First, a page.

The film is about many different people in Hollywood, with hopes that probably never will pan out. There is the band with songs like "Gravy Stain Girl" that have absolutely no chance of becoming hits, despite the fact that all of them were famous in the 1970's and 80's. One of them (Taylor) is in the midst of helping his wife (Arquette) go through a period in acting life in which all the roles she's offered are those of mothers and the surprise of having an unknown son thrown on his doorstep (Berry). Then there is the film production designer (Sheedy) that has hired a housekeeper (Gordon) that is stealing jewelry from her as she aspires to become a big name singer. There is the family where the husband (Doe) goes on tour with a hot young Latin singer (Cavazos), leaving his pregnant wife (Jenney) with his fresh from rehab brother (Arquette), who of course hits on her; there is the old band member (Des Barres) that is key to the album getting made, that is only if he will sleep with a rich woman (D'Angelo) much older than the groupies that he usually goes for.
The film is scary in how true to life it is. Then you can
take into account that those three musicians hoping for a break happen to be played by
John Taylor of Duran Duran, Martin Kemp of Spandau Ballet, and Michael Des Barnes of
Detective and Silverhead and things seem a little too true to life. Anders and Voss seem
to have a pretty good grasp on their actors, quite an achievement considering the size of
the egos that were probably present. All the actors put out really good performances,
especially Rosanna Arquette and Taylor. But I still was troubled by the film. Much of it
seemed pushed (especially a plot following Sheedy's character and a wannabe screenwriter),
and the film on a whole seemed pointless. I cannot say that I really got anything from the
film, accept maybe learning that Taylor is still alive (didn't Duran Duran have a comeback
album recently that tanked?). I will say that I liked the film, though I do not really
|Anywhere But Here
(Dir: Wayne Wang, Starring Natalie Portman, Susan Sarandon, Caroline Aaron, Corbin Allred, Heather DeLoach, Ashley Johnson, Elisabeth Moss, Paul Guilfoyle, Bonnis Bedelia, Shawn Hatosy, John Diehl, Ray Baker, Eileen Ryan, John Carroll Lynch, and Michael Milhoan)
BY: DAVID PERRY
I must admit that I had doubts as I walked into Anywhere But Here. Sure it was directed by Wayne Wang, a director whom I rather like. But of course there was Blue in the Face, a horrible Wang feature that he made following the terrific Smoke. Also it a had a pretty bad trailer and a less than enthralling poster. But the thing that made me look the least forward to it: one audience member's reaction. As I stood in line waiting for those from the previous showing of Anywhere But Here to leave, one person came out crying and saying it was a beautiful film. If you know me where, you know that I hate a tearjerker. I may have liked Love Story, but there have been many other sappy films of such that I have hated. In fact the words that came to my head when seeing this tearful individual: "Oh no, I've gotten myself into another Stepmom."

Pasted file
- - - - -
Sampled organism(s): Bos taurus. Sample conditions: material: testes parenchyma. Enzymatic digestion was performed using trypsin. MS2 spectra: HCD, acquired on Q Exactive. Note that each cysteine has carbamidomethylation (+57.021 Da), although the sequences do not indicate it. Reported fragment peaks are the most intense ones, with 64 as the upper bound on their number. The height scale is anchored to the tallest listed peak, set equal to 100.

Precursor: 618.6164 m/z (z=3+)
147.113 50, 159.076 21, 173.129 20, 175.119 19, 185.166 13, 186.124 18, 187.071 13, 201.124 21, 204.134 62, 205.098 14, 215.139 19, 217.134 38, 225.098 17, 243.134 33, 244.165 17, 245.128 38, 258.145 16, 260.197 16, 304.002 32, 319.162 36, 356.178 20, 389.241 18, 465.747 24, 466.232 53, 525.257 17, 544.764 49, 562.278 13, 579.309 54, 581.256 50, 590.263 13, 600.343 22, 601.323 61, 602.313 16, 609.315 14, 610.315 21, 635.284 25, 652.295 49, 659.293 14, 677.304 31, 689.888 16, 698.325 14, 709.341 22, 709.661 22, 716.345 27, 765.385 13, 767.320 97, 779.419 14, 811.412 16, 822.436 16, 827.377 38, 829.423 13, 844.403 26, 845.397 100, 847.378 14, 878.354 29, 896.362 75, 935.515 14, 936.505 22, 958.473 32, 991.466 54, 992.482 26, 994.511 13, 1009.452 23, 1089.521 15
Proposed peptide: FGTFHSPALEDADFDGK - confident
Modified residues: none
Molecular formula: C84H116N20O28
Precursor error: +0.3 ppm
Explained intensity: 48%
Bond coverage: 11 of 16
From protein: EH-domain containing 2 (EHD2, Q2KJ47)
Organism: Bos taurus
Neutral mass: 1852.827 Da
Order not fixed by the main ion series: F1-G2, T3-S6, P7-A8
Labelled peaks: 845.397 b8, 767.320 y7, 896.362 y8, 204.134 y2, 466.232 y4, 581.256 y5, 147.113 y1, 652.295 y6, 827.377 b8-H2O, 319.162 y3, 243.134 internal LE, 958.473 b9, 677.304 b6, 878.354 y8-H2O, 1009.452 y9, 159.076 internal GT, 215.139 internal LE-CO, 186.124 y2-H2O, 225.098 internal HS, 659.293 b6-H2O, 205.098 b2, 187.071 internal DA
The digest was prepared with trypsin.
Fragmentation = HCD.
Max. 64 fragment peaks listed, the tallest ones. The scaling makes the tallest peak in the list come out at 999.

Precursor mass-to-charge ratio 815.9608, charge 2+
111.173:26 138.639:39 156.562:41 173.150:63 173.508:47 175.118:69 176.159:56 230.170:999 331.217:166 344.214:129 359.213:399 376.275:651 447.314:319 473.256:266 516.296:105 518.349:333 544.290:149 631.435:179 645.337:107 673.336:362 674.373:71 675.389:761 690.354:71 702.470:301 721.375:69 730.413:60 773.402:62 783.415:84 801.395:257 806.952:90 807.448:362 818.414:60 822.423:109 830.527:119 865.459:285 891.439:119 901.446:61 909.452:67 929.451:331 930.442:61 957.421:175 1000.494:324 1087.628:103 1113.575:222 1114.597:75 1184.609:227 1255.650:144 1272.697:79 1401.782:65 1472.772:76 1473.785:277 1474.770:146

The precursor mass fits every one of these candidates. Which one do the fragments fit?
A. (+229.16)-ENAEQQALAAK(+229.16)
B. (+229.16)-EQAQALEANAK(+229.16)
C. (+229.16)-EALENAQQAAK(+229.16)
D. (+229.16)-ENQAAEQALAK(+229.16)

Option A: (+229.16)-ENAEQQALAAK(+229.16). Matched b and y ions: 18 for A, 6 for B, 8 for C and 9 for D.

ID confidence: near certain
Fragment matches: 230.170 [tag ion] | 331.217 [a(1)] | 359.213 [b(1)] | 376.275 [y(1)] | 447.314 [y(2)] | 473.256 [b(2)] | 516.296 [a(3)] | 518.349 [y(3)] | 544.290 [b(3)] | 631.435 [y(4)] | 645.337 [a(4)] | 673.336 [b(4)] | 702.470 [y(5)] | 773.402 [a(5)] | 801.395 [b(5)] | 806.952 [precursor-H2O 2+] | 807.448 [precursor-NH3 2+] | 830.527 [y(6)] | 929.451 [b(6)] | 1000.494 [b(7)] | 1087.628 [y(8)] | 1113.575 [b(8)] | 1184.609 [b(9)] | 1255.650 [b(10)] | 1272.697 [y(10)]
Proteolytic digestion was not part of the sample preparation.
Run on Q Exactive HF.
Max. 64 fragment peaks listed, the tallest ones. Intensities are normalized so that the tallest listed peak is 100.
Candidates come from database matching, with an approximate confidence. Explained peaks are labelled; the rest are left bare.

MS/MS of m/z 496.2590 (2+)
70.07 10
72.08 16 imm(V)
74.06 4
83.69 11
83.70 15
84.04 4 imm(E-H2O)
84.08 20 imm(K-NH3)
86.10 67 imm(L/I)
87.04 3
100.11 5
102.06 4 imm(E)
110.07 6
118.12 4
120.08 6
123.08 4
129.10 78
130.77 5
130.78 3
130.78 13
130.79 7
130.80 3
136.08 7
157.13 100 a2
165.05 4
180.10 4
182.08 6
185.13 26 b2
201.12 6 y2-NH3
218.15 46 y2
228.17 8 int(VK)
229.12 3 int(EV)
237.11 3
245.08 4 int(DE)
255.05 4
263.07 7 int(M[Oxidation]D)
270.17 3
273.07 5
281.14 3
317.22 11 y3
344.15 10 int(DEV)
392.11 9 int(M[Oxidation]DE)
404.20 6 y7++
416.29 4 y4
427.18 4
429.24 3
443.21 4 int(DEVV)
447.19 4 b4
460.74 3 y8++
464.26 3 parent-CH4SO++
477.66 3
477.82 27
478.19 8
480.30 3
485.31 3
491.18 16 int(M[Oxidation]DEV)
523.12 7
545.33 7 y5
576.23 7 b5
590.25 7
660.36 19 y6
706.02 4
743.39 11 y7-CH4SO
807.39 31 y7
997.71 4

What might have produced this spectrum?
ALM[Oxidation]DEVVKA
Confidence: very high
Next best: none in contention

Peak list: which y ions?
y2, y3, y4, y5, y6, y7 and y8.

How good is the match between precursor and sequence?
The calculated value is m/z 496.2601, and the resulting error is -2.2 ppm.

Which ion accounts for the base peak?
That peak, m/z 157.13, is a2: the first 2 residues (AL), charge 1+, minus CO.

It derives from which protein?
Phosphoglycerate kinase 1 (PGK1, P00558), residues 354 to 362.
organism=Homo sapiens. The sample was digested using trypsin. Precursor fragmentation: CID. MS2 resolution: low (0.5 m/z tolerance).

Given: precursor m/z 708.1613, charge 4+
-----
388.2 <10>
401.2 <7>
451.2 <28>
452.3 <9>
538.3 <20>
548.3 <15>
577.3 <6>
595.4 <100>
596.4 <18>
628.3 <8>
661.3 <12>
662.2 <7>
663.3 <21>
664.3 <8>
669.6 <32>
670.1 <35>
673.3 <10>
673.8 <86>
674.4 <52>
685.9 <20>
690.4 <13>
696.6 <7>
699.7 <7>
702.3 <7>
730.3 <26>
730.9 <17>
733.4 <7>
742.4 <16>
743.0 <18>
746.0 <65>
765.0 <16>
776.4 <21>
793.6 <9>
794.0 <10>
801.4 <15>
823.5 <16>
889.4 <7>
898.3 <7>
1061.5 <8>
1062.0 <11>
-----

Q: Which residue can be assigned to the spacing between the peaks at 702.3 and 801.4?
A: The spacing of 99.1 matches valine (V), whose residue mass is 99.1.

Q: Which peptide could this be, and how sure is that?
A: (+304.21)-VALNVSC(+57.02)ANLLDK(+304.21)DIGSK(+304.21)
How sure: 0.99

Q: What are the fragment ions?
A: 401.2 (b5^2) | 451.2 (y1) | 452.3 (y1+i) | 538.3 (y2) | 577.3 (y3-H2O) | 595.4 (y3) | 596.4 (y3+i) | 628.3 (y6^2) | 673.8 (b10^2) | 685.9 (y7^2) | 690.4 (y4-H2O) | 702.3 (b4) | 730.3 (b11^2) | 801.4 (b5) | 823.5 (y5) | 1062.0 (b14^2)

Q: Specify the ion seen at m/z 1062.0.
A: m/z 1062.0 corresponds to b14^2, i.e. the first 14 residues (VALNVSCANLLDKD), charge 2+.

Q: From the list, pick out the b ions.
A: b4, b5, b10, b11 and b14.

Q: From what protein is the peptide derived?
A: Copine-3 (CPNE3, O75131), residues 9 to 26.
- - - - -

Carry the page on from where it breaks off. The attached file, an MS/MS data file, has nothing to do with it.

Then the opening credits came and everything changed. I saw that the music was by the great Danny Elfman and the cast included Paul Guilfoyle. But the title that most touched me was that of Roger Deakins. Even if he made the mistake of doing the cinematography for The Siege, he still stands as one of my favorite directors of photography. His work on Fargo alone makes up for every mistake he might ever make. Once I saw his name, I knew that there was surely going to be one good thing about Anywhere But Here. Luckily for the film, there was more.
The film is the story of Ann (Portman), who is taken from her comfy Wisconsin home to live the life of hopeful excess in Beverly Hills by her rather peculiar mother Adele (Sarandon). Adele sees this as the chance of a lifetime for herself and her daughter where she can become a rich teacher in the Beverly Hills school district, and her daughter can become a famous actress. But Ann does not want to become an actress, she just wants to be back in Wisconsin with her friends and family.
After being in Beverly Hills for a while, the two grow even further apart, with Adele going mad over the lack of affection from a recent beau and Ann going to tears over every wrong turn she makes in life. That was the main problem I had with the film. It seemed like there was a lack of any happy moments in this film, they seem to have a tearful moment every fifteen minutes. I know that the screenplay is from Alan Sargent of the tearjerker Ordinary People, but with that he had the characters happy every once and a while, only coming to a crashing emotional breakdown in the final reel.
Portman gives a terrific performance, though a little too
tear filled. I thought she was the superior of the two leads. It seemed to me that
Sarandon was eating the scenery too much. I'm tired of these eccentric mother figures, and
I think most everyone else is too. Still the film looks good and has a pretty good story.
However flawed, Anywhere But Here is a rather good film.